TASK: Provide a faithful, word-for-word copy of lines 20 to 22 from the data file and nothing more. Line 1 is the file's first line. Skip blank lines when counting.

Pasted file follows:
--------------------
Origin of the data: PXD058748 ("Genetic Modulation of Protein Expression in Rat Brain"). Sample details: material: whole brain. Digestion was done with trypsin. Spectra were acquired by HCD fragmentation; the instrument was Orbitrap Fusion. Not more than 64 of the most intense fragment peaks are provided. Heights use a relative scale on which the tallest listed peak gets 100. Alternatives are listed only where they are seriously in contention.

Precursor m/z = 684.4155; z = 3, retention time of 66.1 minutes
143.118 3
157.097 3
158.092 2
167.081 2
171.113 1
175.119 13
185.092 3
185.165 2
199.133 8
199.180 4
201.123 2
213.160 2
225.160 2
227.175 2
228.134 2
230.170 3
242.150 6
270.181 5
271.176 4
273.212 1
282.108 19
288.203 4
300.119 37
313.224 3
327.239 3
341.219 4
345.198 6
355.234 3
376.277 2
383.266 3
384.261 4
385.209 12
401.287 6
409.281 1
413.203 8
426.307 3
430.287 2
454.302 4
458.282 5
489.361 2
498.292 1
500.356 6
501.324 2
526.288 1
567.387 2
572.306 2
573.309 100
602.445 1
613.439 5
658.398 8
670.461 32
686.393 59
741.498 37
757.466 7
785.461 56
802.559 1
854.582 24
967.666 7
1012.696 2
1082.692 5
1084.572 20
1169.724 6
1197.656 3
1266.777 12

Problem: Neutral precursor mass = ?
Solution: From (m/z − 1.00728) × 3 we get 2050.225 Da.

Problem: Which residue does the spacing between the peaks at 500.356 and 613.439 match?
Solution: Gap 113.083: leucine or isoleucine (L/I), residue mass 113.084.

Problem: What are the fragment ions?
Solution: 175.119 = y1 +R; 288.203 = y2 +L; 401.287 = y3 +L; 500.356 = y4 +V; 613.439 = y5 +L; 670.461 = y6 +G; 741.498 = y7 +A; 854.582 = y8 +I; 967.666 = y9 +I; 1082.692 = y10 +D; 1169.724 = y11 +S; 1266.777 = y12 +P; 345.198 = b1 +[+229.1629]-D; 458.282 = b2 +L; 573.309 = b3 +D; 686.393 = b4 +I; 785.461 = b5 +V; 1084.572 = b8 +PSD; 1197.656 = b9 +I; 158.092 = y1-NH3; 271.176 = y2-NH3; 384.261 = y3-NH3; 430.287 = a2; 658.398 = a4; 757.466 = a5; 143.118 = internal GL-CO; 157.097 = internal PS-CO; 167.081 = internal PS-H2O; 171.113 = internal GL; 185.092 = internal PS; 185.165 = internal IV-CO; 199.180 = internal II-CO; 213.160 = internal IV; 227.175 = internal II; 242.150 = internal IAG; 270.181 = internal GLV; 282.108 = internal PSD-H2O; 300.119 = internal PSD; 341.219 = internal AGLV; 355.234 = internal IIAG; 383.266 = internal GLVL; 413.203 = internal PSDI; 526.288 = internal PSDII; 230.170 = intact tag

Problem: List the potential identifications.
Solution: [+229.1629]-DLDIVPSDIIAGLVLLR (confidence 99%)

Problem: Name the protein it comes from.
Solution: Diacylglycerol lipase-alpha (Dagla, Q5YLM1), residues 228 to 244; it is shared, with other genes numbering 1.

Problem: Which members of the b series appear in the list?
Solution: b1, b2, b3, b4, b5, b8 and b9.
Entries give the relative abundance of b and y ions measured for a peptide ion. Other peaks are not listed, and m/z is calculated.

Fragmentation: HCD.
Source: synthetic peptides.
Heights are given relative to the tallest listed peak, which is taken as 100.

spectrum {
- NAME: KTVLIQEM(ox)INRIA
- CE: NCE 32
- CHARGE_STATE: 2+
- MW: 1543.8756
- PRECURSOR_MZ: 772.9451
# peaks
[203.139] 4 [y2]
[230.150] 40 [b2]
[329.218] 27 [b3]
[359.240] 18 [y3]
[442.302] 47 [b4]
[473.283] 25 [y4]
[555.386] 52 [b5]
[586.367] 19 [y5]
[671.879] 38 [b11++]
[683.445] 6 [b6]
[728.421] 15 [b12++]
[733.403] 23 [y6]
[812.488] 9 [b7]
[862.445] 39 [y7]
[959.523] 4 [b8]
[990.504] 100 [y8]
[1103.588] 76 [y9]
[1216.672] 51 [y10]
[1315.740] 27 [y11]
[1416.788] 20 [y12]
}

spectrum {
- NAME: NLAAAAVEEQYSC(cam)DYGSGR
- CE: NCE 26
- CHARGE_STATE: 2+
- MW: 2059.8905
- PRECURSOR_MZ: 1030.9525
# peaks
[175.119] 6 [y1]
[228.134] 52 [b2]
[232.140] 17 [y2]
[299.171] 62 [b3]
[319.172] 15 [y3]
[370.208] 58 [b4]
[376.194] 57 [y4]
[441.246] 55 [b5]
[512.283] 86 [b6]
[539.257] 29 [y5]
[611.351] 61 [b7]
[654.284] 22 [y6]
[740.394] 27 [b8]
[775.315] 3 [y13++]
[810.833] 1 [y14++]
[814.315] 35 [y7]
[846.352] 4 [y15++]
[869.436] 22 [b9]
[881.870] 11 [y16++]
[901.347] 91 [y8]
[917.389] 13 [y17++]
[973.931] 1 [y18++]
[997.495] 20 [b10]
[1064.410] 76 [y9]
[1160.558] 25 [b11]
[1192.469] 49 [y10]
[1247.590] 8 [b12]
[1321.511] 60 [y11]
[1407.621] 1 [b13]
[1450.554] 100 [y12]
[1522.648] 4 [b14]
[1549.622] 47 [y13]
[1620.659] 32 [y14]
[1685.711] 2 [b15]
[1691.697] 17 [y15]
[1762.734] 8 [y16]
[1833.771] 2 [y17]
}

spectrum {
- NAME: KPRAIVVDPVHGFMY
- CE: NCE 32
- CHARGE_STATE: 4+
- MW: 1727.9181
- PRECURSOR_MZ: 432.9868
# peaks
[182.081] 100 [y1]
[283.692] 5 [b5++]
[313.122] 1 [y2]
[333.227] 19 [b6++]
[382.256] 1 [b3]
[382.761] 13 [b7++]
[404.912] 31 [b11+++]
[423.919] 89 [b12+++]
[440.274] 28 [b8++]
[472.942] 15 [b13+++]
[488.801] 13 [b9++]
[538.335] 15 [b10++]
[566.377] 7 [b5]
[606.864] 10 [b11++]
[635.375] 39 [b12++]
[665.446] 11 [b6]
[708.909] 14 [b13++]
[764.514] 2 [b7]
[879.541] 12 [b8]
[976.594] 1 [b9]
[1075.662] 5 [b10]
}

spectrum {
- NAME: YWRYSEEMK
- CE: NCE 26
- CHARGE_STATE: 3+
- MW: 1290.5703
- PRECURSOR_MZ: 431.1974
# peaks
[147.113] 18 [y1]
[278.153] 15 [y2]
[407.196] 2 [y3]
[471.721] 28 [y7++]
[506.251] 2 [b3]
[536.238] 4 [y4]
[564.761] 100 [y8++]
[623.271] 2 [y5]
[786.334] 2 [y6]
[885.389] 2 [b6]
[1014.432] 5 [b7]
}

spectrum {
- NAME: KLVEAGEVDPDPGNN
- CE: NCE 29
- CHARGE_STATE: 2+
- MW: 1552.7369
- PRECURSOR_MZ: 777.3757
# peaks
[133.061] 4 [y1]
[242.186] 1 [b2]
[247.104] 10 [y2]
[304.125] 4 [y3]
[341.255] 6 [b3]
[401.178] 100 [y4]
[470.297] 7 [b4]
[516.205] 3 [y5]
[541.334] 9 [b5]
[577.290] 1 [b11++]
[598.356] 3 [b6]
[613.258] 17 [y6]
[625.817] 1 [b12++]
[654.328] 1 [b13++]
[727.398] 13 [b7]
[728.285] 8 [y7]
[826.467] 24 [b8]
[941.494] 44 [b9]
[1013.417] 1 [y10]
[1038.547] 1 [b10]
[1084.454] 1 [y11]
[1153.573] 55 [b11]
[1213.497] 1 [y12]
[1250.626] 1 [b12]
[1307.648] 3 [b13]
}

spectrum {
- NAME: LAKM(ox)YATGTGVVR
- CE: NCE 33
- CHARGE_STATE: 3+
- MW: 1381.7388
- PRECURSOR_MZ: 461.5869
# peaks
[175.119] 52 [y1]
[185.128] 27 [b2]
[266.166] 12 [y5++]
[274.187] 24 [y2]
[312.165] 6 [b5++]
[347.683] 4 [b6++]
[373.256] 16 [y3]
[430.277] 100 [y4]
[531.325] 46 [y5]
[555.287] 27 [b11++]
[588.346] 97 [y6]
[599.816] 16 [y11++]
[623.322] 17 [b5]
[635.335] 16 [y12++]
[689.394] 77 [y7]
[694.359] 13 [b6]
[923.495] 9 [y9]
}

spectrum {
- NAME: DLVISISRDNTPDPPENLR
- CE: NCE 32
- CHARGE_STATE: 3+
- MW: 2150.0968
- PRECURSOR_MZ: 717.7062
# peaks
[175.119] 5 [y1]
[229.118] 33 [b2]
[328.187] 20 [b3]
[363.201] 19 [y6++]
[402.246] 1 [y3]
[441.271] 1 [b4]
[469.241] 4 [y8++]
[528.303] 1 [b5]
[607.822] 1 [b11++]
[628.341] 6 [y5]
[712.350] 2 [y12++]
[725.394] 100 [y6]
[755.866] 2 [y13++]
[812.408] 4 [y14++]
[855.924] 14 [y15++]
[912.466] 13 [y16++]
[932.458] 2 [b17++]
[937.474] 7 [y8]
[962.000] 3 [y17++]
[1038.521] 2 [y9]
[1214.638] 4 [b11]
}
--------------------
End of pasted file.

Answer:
270.181 5
271.176 4
273.212 1